If you want to understand the history of Los Angeles through its roads, the place to start is undoubtedly Santa Monica Boulevard. The historic street, which extends from Silver Lake on the east side of the city all the way to the Pacific Ocean, also intersects with the famed Route 66.
Santa Monica Boulevard stretches almost 15 miles, and along the way you’ll discover iconic places to eat, sleep, drink, and gawk at that make up LA’s past and present. Running from east to west, the road traverses through the hip part of Silver Lake, around Hollywood and West Hollywood, into the middle of Beverly Hills, and ends at the Santa Monica Pier.
Route 66 was originally constructed in 1926 and ran from Chicago to Los Angeles and has been featured in famous songs, TV shows, movies, and literature. The route was also shared by LA’s former famous Red Cars, a cable-car system that ran from the early 1900s until after WWII but was slowly dismantled over time (watch “Who Framed Roger Rabbit” for a fictional telling of this sad story).
So, buckle up, because it’s time for another road trip through LA – this one through memory lane along Santa Monica Boulevard.
What to See and Do
Hollywood Forever Cemetery: Built in 1899, LA’s most famous cemetery is the final resting place of Hollywood’s entertainment royalty. Everyone from Johnny Ramone, Mickey Rooney, and Rudolph Valentino to Estelle Getty, Judy Garland, and Peter Lorre can be found among the headstones. If you’re a fan of the macabre, the Hollywood Forever Cemetery features events during the summer that include concerts and movie screenings under the stars. Watch out for ghosts.
West Hollywood Memorial Walk: Built as a tribute to lives lost by the HIV/AIDS crisis, the West Hollywood Memorial Walk was erected in 1993 and features more than 150 plaques (and counting) to commemorate those who have passed away. The plaques are embedded on the sidewalks of Santa Monica Boulevard between Robertson Boulevard and Crescent Heights Boulevard.
Santa Monica Pier: Since 1909, the Santa Monica Pier has been a must-stop tourist spot in the city. Today, the Pier features a solar powered Ferris Wheel, rollercoasters, kitschy street food, and the end of the trail sign for Route 66.
3rd Street Promenade: If you’re into outdoor shopping, this pedestrian only street is for you. Built in 1965, the 3rd Street Promenade is lousy with restaurants, shops, and art.
Camera Obscura: The Camera Obscura Art Lab was built in 1898 and has had a permanent home just off the pier since 1955. Visitors can enter the lab and see ancient camera technology at work with an obscure view of Ocean Avenue just outside.
Palisades Park: The city of Santa Monica sits on a cliff overlooking the ocean, and the best views come from Palisades Park. Built in 1892, this 1.5-mile-long narrow greenspace features windy walkways, eucalyptus trees, and multi-million-dollar views.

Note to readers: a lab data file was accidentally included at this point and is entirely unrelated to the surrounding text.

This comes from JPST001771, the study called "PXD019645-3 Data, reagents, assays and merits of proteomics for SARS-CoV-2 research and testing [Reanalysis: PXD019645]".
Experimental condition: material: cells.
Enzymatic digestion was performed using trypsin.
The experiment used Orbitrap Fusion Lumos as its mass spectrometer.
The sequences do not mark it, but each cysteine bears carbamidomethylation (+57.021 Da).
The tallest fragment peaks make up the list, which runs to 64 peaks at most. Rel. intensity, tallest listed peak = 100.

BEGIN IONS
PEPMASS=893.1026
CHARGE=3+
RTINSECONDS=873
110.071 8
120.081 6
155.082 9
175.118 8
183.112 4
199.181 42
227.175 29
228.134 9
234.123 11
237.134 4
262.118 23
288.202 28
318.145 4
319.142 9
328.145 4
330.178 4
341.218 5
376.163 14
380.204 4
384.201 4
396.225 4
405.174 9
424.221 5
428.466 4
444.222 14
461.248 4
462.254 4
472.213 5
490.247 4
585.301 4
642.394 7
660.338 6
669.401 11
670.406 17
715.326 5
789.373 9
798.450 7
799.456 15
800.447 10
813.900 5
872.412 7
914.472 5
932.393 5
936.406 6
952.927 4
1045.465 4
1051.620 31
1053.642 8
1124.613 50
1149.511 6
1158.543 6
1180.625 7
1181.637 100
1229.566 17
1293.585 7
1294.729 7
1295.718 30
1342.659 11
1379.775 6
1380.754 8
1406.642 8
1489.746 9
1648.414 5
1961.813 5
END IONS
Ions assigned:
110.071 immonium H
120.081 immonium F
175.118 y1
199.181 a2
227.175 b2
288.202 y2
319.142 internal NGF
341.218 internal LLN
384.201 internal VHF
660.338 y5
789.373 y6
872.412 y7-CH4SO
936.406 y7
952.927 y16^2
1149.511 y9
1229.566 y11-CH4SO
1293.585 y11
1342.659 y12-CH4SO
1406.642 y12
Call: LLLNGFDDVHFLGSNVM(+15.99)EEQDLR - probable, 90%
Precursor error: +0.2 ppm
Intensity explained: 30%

Original Muscle Beach: While it’s not as famous as its Venice Boardwalk counterpart, the Original Muscle Beach dates to the 1930s and is still used by body-builders off the Santa Monica Pier to this day.
Beverly Gardens Park: Opened in 1911, the Beverly Gardens Park is a two-mile stretch of art and greenery that flanks the shopping streets of Beverly Hills. Twice a year here, there’s the Beverly Hills artSHOW which showcases the work of artists from around the country. Instagram snappers will also find prime spots for their followers at the Lily Pond and the original Beverly Hills sign.
Golden Triangle: Shopping enthusiasts have their Mecca at the Golden Triangle in Beverly Hills. Between the streets of South Santa Monica Boulevard, Wilshire Boulevard, and Cañon Drive are the glitzy shops that make Beverly Hills famous. This is where you’ll find Rodeo Drive, which gained its fancy notoriety in the 1970s.
Circus of Books: Open since 1960, Circus is the go-to for LGBTQ books, magazines, and loads of adult paraphernalia.
What to Eat
Dan Tana’s: More than 50 years old, this classic red-sauce Italian restaurant is where you go for celebrity sightings and mouthwatering chicken parmesan.
Santa Monica Farmers Market: Where LA’s best chefs come to play, the Santa Monica Farmers Market is open every Wednesday and Saturday and features the best that LA’s local farm community grows during the week. It first opened in 1981.
Barney’s Beanery: Opened in 1927, Barney’s Beanery was once a famous truck stop along Route 66 and is now a hangout for sports fans and bar food.
Bay Cities Italian Deli & Bakery: Since 1925, Bay Cities Italian Deli & Bakery has been serving Angeleno’s the best sandwiches in the city. This is the birthplace of the Godmother, a sandwich made with prosciutto, ham, capicola, mortadella, Genoa salami and provolone cheese.
Nate’n Al’s: Beginning in 1945, this classic Jewish deli has proudly served the denizens of Beverly Hills. Today, it’s still slinging classic breakfast and lunch treats with a side of celebrity spotting.
Georgian Hotel: Built in 1933, this Art-Deco icon was once a prohibition-era watering hole to gangsters like Bugsy Siegel and stars like Clark Gable. Today, their Veranda Restaurant offers indoor/outdoor seating for watching the sun set while sipping on (legal) signature cocktails.
Ye Olde King’s Head: If you want fish and chips and cold brews, this English Pub has been serving up UK cuisine and drinks since 1974.
The Misfit: At the base of the historic Santa Monica Clock Tower that was built in 1929, The Misfit is a classic cocktail joint with a stellar happy hour.
The Troubadour: West Hollywood’s most famous music venue opened in 1957, and has showcased everyone from Elton John and Carole King to Alicia Keys and Mumford and Sons.
The Abbey: Since 1991, The Abbey has been a LGBTQ+ institution in West Hollywood. Come here to drink, dance, and eat to celebrate pride in every way imaginable.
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